By Bryan Bergeron
While the prowess of the IBM Watson super computer is old news, its appearance on the Jeopardy show is worth some reflection. The producers of the show — dealing with the need to pull in a home video audience — had to provide something other than a box for the Watson persona. In addition to the blue globe with strands of light, there was a robotic finger to press the button. Although a handicap for a computer that could simply connect via a serial cable to the button circuitry, the mechanical linkage was deemed necessary for the viewing audience to relate to the robot. That is, the consensus was that the finger was needed to make the computer seem more like a human competitor.
This anthropomorphizing of computing isn’t new, but Watson served to highlight the relevance of the technique as necessary for the acceptance of computers and computer technology. Additional examples of this practice can be seen in applications ranging from telemedicine — the practice of medicine over the Internet — to teletutoring — instruction via the Internet.
For example, in telemedicine, a one-on-one conversation between a patient and physician requires little more than a Skype setup with an inexpensive webcam and broadband connection. For higher resolution connections, there are a variety of commercial teleconferencing services from the likes of Cisco and others.
Nonetheless, if you make the robotic trade shows, you’re bound to come into contact with one of several robotic doctors on the market. These are little more than teleconferencing services on a human-sized robotic platform (Google ‘Mobile Unit Robot Doctor’). There are no hands or arms, but the head is a flat panel, normally containing a video of the physician’s head atop a torso. According to the marketing material from these developers, patients relate better to a roving doctor that has some semblance of a human versus a computer monitor by the bedside.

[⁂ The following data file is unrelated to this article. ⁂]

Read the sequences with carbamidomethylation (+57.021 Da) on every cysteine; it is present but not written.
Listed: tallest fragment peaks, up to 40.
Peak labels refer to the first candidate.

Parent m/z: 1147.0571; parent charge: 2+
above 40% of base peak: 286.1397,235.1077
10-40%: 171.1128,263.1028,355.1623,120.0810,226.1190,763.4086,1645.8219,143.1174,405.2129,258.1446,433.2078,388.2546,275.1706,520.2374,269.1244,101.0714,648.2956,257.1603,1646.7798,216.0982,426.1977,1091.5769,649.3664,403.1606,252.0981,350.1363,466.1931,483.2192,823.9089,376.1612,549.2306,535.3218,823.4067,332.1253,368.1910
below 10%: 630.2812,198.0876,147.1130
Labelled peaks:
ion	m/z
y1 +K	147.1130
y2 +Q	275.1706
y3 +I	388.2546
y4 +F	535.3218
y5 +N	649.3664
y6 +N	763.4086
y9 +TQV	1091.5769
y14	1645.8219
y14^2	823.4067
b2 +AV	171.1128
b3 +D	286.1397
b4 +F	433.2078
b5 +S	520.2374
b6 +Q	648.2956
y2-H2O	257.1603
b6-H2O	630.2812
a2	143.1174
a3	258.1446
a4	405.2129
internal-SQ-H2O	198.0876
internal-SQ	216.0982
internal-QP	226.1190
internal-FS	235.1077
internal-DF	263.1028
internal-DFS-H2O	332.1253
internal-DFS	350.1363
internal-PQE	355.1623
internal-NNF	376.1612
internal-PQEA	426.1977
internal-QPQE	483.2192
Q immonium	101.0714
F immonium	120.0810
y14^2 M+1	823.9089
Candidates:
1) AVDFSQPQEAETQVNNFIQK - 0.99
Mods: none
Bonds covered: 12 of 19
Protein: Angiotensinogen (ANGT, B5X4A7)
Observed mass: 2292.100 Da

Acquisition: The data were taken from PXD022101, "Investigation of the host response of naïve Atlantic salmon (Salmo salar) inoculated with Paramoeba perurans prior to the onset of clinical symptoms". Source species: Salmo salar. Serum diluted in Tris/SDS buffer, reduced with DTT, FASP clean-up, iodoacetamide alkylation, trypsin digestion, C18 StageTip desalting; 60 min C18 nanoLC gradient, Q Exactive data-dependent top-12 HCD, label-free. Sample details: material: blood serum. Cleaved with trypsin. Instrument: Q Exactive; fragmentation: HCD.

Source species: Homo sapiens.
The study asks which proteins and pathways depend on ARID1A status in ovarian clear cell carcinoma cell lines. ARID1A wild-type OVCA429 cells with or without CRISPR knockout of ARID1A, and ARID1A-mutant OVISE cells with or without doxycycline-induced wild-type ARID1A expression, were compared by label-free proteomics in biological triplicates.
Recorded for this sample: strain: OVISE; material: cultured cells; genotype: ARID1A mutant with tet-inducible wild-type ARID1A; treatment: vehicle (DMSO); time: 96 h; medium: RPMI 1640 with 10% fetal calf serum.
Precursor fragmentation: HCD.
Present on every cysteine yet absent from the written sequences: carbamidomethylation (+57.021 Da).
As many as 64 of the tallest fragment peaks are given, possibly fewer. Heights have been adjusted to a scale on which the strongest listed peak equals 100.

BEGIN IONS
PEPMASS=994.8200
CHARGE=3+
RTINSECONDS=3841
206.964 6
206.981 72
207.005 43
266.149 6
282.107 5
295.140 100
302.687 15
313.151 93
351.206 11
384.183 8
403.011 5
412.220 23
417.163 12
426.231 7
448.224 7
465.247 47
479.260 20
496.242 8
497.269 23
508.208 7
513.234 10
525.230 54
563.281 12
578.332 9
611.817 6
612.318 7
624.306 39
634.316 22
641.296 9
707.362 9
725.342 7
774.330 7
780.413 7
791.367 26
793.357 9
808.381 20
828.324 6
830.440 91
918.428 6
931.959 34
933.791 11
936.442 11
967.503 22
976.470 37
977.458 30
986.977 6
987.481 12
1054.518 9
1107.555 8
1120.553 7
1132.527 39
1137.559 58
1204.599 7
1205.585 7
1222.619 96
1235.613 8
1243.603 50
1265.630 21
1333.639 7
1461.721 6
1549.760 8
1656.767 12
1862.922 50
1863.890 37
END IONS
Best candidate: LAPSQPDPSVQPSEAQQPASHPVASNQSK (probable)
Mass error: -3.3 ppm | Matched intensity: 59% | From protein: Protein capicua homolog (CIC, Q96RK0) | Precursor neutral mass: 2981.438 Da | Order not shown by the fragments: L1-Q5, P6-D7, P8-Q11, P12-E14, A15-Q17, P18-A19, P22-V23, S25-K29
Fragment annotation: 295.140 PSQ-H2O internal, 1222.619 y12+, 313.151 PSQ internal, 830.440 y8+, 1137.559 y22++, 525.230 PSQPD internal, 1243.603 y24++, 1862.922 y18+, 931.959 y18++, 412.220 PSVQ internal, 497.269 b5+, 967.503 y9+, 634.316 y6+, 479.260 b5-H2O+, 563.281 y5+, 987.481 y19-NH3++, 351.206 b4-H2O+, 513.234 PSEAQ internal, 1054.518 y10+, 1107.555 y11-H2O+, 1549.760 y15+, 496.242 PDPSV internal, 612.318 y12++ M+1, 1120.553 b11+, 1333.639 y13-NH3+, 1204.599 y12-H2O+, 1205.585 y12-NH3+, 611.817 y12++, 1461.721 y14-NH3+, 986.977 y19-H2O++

As another example, consider teletutoring. Need a private tutor to help you or someone in your family with math homework? No problem. There are teachers in India with a Ph.D. in mathematics ready to help via teleconferencing. No time to drive to a school to receive private music lessons? No problem there either. It’s easy to find a guitar teacher online who’s happy to provide private lessons via a Skype connection.
I don’t have any problems interacting with my guitar instructor through a laptop, perhaps because I’ve developed a connection with him through personal interaction. However, some educators feel that the teaching process is more effective if the teacher has more of a physical presence. This is where robotics comes in.
There’s a trial underway in 21 elementary schools in South Korea where English instruction is provided through remotely controlled robots. Relatively inexpensive English teachers in the Philippines control the wheeled, three foot tall robots. Children see the avatar representation of the teacher’s face on the flat panel head, and the teacher can see and hear students. Hopes are that the robots developed by the Korea Institute of Technology (KIST) prove less expensive and less problematic than English teachers. In many rural areas of Korea, it’s difficult to entice English teachers to stick around, in part because pay is better with private students in the large cities.
According to preliminary reports, the children are more accepting of a robotic teacher than of a much less expensive webcam and monitor perched atop a desk. It remains to be seen whether the results justify the added costs of the anthropomorphic platform.
Do you have an idea for how robotics can enhance the human-computer interface? Perhaps an online recipe book that not only provides a list of ingredients and cooking instructions, but that can lend a hand with chopping the onions or moving heavy pots and pans? I’d consider one that loads and unloads the dishwasher. In all seriousness, robotics undoubtedly has a place in making computing more accessible and acceptable. The challenge is identifying the application areas most in need of an anthropomorphic interface. SV